Plant growth promoting rhizobacteria (PGPR) were isolated from the rhizosphere of som plants (Machilus bombycina) maintained at the experimental farms of Central Muga Eri Research and Training Institute, Lahdoigarh, Jorhat. Microbial isolates were characterized and screened for effectiveness by spraying combinations of strains on the som plants. Selective and specific functional compatibility relationships in plant response between the microbial inoculants were observed. The effects of the PGPR combinations through increase in chlorophyll content, free amino acid, total protein, reducing sugar, carbohydrate and dry weight were studied. Five strains showing growthpromoting activity were selected and all the combinations had positive effect on the biochemical parameters studied, but the combination of RB1 + RB3 + RB4 + RB5 + RB8 strains produced the best result. Muga silkworm larvae fed on som leaves of the plant treated with this strain combination had higher activity of the enzymes, viz. trehalase, transaminase and phosphorylase in the silk gland, haemolymph and fat body. The cocoons of these silkworms produced more silk in terms of quality and quantity. This study could be exploited for improvement in quality and quantity of silk production through the application of PGPR.

 

Title

Sensitization to silk and childhood asthma in rural China.

Authors

Celedón JC, Palmer LJ, Xu X, Wang B, Fang Z, Weiss ST.

Channing Laboratory, Department of Medicine, Brigham and Women's Hospital, Boston, Massachusetts 02115, USA. juan.celedon@channing.harvard.edu

Journal

Pediatrics. 2001 May;107(5):E80.

Abstract

Sensitization to perennial aeroallergens is associated with asthma in industrialized countries with a Western lifestyle. Because silk products are commonly used in Chinese society, we were interested in examining the relation between sensitization to silk and asthma. DESIGN: Cross-sectional study of 871 children in 503 families living in Anqing, a predominantly rural province of China. RESULTS: After adjustment for age, gender, familial correlations, and sensitization to other aeroallergens, skin test reactivity to silk was an independent predictor of asthma (odds ratio = 2.6; 95% confidence interval = 1.2-5.7). This association became stronger after inclusion of the eosinophil count and history of parasitic diseases of the participants in the multivariate model (odds ratio = 3.6; 95% confidence interval = 1.4-8.9). CONCLUSION: Because sericulture is an important activity in China and other countries throughout the world, sensitization to silk may influence the pathogenesis and severity of asthma in people living in these nations.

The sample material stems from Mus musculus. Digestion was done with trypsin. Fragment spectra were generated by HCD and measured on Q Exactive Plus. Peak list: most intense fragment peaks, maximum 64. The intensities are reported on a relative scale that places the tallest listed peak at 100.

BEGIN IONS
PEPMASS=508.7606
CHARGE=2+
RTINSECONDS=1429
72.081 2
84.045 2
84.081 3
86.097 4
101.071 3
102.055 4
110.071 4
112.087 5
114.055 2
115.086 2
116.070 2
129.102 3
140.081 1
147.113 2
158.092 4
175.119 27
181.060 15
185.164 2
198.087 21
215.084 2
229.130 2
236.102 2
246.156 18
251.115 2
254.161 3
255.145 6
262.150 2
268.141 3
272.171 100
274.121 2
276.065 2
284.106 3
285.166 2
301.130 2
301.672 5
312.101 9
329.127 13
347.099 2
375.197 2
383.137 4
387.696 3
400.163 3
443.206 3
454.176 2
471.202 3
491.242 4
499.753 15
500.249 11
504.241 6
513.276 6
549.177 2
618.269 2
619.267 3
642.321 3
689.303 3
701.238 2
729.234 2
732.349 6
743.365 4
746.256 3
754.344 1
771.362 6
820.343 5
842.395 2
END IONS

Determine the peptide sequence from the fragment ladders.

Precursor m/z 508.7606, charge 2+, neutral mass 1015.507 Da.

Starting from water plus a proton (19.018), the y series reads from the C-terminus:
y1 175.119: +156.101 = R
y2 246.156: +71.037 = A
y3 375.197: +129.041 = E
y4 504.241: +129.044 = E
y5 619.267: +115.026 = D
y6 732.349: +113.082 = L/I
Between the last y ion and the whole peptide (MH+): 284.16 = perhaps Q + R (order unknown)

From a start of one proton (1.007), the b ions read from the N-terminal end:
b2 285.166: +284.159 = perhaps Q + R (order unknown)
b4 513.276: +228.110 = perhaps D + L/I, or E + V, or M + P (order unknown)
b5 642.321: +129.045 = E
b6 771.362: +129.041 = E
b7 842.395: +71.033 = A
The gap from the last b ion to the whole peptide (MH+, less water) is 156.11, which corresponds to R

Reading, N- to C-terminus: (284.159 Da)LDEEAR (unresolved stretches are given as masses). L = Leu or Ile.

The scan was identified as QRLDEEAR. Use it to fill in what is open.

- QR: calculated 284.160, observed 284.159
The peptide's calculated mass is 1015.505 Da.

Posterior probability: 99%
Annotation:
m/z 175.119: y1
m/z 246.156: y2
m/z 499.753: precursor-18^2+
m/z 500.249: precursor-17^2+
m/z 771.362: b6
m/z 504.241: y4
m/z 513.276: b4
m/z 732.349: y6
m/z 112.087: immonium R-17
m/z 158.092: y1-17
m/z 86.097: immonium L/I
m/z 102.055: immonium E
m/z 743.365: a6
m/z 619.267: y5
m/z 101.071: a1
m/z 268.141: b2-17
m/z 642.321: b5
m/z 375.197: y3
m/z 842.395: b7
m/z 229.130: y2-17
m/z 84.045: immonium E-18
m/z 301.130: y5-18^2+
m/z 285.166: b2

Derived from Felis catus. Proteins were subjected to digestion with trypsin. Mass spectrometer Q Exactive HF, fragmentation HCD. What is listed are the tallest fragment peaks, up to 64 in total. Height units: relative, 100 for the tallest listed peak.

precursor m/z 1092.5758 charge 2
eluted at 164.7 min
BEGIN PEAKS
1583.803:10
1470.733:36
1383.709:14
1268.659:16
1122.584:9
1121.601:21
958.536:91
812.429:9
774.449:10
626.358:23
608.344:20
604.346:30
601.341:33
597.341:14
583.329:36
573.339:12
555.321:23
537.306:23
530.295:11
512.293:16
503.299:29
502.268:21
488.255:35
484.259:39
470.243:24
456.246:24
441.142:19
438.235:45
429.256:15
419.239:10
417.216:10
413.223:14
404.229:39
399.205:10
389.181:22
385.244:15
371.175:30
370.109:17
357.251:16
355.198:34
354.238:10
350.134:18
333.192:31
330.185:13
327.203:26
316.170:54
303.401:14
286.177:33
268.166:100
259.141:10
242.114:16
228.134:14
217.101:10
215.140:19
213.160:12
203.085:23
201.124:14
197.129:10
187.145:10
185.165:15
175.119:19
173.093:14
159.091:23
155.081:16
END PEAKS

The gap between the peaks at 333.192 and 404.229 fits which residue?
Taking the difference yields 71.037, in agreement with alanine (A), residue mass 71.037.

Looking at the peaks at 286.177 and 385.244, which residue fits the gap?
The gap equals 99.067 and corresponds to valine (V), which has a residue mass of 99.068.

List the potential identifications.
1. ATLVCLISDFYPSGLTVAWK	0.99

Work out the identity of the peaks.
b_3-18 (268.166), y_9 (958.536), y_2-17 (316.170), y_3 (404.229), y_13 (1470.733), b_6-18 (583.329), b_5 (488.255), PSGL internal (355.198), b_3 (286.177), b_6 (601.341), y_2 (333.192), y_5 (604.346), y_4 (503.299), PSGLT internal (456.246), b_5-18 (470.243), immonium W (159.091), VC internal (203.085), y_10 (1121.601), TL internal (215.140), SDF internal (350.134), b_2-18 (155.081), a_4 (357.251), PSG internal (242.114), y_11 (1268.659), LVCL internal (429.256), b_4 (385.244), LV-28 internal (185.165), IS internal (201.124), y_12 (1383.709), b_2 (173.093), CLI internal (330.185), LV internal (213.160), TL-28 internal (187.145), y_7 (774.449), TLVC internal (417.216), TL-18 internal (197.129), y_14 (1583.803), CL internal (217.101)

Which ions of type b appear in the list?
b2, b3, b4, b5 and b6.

Citation

http://www.ncbi.nlm.nih.gov/pubmed/11331730 PMID: 11331730 [PubMed - indexed for MEDLINE]

posted Jul 5, 2010, 1:48 AM by rajesh gk

Title

How valid is a short measure of effort-reward imbalance at work? A replication study from Sweden.

Authors

Leineweber C, Wege N, Westerlund H, Theorell T, Wahrendorf M, Siegrist J.

 

Stress Research Institute, Stockholm University, Stockholm, Sweden.

Journal

Occup Environ Med. 2010 Jun 23. [Epub ahead of print]

Abstract

Objectives There is an urgent need for validated measures of health-adverse psychosocial work environments. We tested the validity of a newly developed short version of the original questionnaire measuring effort-reward imbalance at work (ERI). Methods The study sample comprised working men and women (n=4771) participating in the Swedish Longitudinal Occupational Survey of Health (SLOSH), a nationally representative longitudinal cohort study, in 2006 and 2008. Structural equation modelling was applied to test factorial validity, using the ERI scales. Furthermore, criterion validity was explored with two prospectively assessed health indicators, poor self-reported health and depressive symptoms. Results are based on logistic and linear regression analyses, with appropriate confounder control. Results The short version of the ERI questionnaire (16 items) provides satisfactory psychometric properties (internal consistency of scales, confirmatory factor analysis with a good model fit of the data with the theoretical structure). All scales, and the effort-reward ratio, were prospectively associated with an increased risk of poor general self-rated health and depressive symptoms, indicating satisfactory criterion validity. Conclusion This short version of the ERI questionnaire provides a psychometrically useful tool for epidemiological studies focused on the health-adverse effects of work and employment in the context of a globalised economy.

Citation

PMID: 20573847 [PubMed - as supplied by publisher]